Published Online: September 13, 2000
Published in Print: September 13, 2000, as Federal File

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Reich on Vouchers

Former Secretary of Labor Robert B. Reich weighed in last week with a provocative concept that blends Democratic advocacy of much greater spending on education with a Republican-style call for school choice. He calls the idea "progressive" vouchers.

Estelle Matthis

In a Sept. 6 editorial-page piece for The Wall Street Journal, Mr. Reich argues that the "biggest emerging battle" in education is between those who support private school choice and those who want more money for schools.

"The only way to begin to decouple poor kids from lousy schools is to give poor kids additional resources, along with vouchers enabling them and their parents to choose how to use them," writes Mr. Reich, who served in President Clinton's Cabinet from 1993 to 1997.

He suggests providing vouchers to all students' families on a sliding scale, with poor families receiving vouchers worth the most money—up to $10,000 to $12,000 for the poorest 20 percent. The aid could be used at any qualified public, charter, or private school.

In an interview last week, Mr. Reich said this was the first time he had put the idea into writing. The opinion piece was timed to coincide with the campaign season, when "the public's attention is more focused on public issues," said Mr. Reich, currently a professor of social and economic policy at Brandeis University.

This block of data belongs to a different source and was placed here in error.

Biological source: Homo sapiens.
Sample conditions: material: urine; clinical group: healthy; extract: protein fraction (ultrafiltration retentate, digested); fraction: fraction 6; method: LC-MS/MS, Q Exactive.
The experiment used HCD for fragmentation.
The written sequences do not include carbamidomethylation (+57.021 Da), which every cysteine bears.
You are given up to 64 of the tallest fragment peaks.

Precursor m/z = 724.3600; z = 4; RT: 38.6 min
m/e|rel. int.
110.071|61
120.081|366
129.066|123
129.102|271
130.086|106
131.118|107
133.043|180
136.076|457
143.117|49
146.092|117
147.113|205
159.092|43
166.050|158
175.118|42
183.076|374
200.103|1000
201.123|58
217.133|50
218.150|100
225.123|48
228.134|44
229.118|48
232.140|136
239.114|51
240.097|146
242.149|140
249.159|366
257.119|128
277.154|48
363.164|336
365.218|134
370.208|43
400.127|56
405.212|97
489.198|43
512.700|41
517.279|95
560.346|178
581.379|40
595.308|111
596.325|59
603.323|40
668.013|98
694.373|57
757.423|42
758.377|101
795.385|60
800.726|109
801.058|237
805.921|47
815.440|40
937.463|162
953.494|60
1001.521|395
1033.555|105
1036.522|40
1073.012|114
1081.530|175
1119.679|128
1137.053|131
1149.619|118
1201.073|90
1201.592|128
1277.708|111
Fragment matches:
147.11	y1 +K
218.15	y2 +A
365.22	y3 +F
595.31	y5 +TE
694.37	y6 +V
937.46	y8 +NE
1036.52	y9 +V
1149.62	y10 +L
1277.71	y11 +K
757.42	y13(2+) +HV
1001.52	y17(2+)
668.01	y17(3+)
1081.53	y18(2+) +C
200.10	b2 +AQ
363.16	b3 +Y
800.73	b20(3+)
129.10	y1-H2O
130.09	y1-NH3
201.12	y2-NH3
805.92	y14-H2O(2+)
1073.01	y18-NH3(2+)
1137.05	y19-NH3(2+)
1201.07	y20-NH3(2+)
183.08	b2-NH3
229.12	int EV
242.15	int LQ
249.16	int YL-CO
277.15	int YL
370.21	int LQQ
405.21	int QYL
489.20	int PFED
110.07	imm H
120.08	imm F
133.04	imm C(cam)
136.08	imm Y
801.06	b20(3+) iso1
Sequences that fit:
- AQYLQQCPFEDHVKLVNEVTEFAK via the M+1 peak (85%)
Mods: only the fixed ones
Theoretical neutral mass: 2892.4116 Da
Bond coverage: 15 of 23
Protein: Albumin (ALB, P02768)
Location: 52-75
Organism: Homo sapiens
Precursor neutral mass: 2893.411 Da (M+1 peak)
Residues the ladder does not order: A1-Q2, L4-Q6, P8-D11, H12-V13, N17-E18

Texas Gov. George W. Bush, the Republican presidential nominee, has proposed creating vouchers for students in failing schools and raising federal education spending by about $47 billion over 10 years. His Democratic opponent, Vice President Al Gore, has called for significantly more spending—an extra $115 billion over 10 years—while strongly opposing vouchers.

Mr. Reich acknowledges in his essay that progressive vouchers are a "long shot."

- Erik W. Robelen

Vol. 20, Issue 2, Page 31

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